...troubles in commercial mortgage-backed securities—as adding to the volatility of the commercial construction markets.

Specifically, 2009 commercial and industrial projects are expected to have declined by 51% in Florida, 47% in Georgia, 23% in South Carolina and 19% in North Carolina.

For 2010, the declines are expected to soften but still prevail.

The region’s broader commercial and industrial market is predicted to drop by 8% in 2010 and total nearly $8.3 billion.

Subsectors making up the commercial and industrial market are all forecast to show declining activity, according to McGraw-Hill Construction. Stores and shopping center projects, for example, are forecast to decrease 1% to total $2.4 billion. The value of new office building projects should drop 16% and tally approximately $2.6 billion. Hotel and motel contracts will decline 7% to total just $665 million.

Manufacturing will continue to be another victim of the national economic downturn, declining 12% in 2010 to total nearly $1.2 billion. McGraw-Hill Construction also predicts that other commercial buildings will decrease 3% and tally roughly $1.5 billion.

Offsetting these declines is the institutional market, which makes up the other portion of McGraw-Hill’s nonresidential category. Here, the company is projecting a 5% increase in new projects throughout the four-state region, for a total of about $16.3 billion.

Specifically, education construction is expected to improve by 5% and tally approximately $6.4 billion. Health-care projects, after experiencing an estimated 4% decline during 2009, are forecast to fall again, but this time by just 1% to total approximately $2.5 billion.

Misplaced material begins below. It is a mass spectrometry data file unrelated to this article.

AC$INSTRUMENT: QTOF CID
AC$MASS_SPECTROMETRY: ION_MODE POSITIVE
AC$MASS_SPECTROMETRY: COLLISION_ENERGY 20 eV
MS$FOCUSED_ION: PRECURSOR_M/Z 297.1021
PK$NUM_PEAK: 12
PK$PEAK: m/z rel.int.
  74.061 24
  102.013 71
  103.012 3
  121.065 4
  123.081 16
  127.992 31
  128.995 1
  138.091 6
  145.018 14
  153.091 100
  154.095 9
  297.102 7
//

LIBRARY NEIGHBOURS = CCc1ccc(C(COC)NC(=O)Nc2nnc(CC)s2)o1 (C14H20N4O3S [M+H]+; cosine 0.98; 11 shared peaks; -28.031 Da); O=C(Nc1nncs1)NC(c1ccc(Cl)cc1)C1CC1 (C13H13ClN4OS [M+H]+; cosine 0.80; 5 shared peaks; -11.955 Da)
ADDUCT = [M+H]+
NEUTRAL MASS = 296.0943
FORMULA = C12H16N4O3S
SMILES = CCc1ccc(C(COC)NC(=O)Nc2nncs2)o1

The category of “other institutional buildings”—the largest subsector within the institutional category—is forecast to jump by 8% to total roughly $7.3 billion.

Nonbuilding: Big Stimulus Impact While the residential market’s projected gains may be a gamble, the 20% increase anticipated for the nonbuilding sector seems like a sure bet.

“We’re looking for the stimulus funds to continue to have a positive impact on street and bridge work, environmental public works and public buildings,” Coskren says. “Water and sewer construction are both expected to have a strong year in 2010, as healthy funding for the State Revolving Funds finally make their way to the project site. On the transportation side, it’s expected that the peak of the stimulus spending will occur in mid-2010.”

With many stimulus-funded infrastructure contracts still poised to move forward in 2010, all manner of public works projects should be in abundance in the coming year, according to McGraw-Hill Construction. The company forecasts a 34% uptick in public works across the four-state region, for nearly $17.6 billion in new contracts.

The subcategory of streets and bridges is expected to jump 39% to a nearly $8.5-billion tally. Environmental public works is forecast to experience a 16% improvement, for a $4.8-billion total. And “other public works” should escalate by 50% to hit $4.3 billion.

The lone downer in the nonbuilding category is electric utility work, which is forecast to decline by 41% and total $1.7 billion for the Southeast.